Guardiola reacted rather frostily to a question in his post-Burnley press conference about his team’s inability to keep a clean sheet at the moment (they’ve only kept two in the league all season and the last one came against West Bromwich Albion almost a month ago) but deep down, he’ll know that they can’t expect to outscore their opponents every week and he’ll be working day and night on a solution. Solidity at the back has been a cornerstone of everything the Catalan has achieved everywhere he’s been and we have to trust that given a little more time, he’ll get it sorted.
Defensively ropey though they may be at the moment, City are just a point off the top of the league having only lost once all season and their win at Turf Moor was their sixth victory from seven away from home in 2016/17. With just over a third of the campaign now gone, City’s title challenge is still in rude health and if they’re able to take positive results away from their upcoming encounters with Chelsea, Arsenal and Liverpool this month, it will set things up very nicely for the second half of the season.
Though it’d be foolish to write off any of the Premier League’s current top six for the title this year, it feels like Chelsea and Liverpool, who are presently first and second, will be City’s biggest threats to the crown. Both teams appear to be benefiting from not having any European football to distract them this season and while they’ve both played just 16 matches so far, City have played a whopping 22. When you take that into consideration, it’s quite remarkable that things are still so tight at the top of the table.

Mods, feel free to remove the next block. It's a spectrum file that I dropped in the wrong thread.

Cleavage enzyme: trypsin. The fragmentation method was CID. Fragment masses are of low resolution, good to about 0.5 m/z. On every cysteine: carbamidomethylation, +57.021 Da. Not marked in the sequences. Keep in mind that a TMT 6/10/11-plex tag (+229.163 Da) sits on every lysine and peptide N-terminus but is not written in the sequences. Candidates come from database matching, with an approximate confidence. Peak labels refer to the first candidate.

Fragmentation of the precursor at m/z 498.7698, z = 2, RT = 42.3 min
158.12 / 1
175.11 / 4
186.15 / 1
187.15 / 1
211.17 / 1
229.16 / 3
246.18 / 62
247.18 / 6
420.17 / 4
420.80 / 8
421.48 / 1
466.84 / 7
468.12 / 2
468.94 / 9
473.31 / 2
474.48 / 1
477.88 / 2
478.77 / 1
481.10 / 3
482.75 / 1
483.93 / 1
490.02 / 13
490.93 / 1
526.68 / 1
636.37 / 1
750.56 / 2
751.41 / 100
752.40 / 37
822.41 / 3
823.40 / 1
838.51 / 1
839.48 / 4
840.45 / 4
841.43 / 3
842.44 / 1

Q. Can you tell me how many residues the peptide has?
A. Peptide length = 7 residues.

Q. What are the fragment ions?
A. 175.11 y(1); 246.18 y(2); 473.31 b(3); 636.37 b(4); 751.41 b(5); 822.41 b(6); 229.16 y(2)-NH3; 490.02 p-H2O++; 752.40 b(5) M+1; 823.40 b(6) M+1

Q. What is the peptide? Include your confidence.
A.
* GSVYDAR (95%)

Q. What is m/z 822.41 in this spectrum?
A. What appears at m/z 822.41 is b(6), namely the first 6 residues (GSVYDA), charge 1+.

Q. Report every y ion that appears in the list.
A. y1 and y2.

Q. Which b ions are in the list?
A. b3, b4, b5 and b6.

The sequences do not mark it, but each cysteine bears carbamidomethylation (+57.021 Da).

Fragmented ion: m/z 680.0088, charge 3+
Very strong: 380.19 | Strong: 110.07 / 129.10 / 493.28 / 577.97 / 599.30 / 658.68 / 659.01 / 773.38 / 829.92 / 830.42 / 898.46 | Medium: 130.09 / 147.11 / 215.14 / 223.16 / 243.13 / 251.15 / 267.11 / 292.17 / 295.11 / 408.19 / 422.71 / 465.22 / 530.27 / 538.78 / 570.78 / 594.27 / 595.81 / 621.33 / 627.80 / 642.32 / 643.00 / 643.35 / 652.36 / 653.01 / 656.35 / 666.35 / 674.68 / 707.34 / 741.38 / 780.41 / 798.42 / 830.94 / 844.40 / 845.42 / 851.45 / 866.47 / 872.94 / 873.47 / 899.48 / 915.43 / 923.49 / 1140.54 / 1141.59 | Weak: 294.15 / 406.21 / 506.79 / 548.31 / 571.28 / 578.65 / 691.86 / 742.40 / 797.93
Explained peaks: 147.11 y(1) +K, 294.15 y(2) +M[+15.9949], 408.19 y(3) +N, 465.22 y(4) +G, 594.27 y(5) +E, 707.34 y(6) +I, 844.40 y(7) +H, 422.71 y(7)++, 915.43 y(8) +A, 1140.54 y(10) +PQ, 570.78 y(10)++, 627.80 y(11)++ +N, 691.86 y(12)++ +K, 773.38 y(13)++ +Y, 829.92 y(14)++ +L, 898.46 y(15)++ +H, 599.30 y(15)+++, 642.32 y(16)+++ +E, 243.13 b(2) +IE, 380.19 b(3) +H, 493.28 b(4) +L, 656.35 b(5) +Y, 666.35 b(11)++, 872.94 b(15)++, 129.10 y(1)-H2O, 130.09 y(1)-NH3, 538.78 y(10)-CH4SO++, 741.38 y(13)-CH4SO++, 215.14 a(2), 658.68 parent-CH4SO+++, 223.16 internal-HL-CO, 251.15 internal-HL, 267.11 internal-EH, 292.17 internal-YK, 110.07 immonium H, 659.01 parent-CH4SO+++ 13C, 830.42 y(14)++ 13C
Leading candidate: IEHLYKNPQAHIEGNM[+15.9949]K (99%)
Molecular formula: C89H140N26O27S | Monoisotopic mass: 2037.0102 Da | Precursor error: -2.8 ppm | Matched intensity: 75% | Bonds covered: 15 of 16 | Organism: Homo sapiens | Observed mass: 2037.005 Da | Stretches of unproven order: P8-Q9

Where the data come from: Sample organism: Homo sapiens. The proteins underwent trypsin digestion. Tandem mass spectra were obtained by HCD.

And now we enter December, a crucial month for City in which they’ll face three of the current top four before having to negotiate the busy Christmas period. Thankfully, they don’t have to worry about the Champions League again until February and with no international breaks scheduled until the end of March, Pep Guardiola finally gets a clear run at the Premier League. Of course, there are a number of things which can and will be improved upon, but the progress report from his first four months in charge of the club makes for very pleasant reading.
Victory over Chelsea at the weekend won’t come easily but City have shown that they have the stomach for a fight with the best of them and if they do take all three points, it will represent another huge stride forward for a team which already bears the mark of champions.
Written by Dan Burke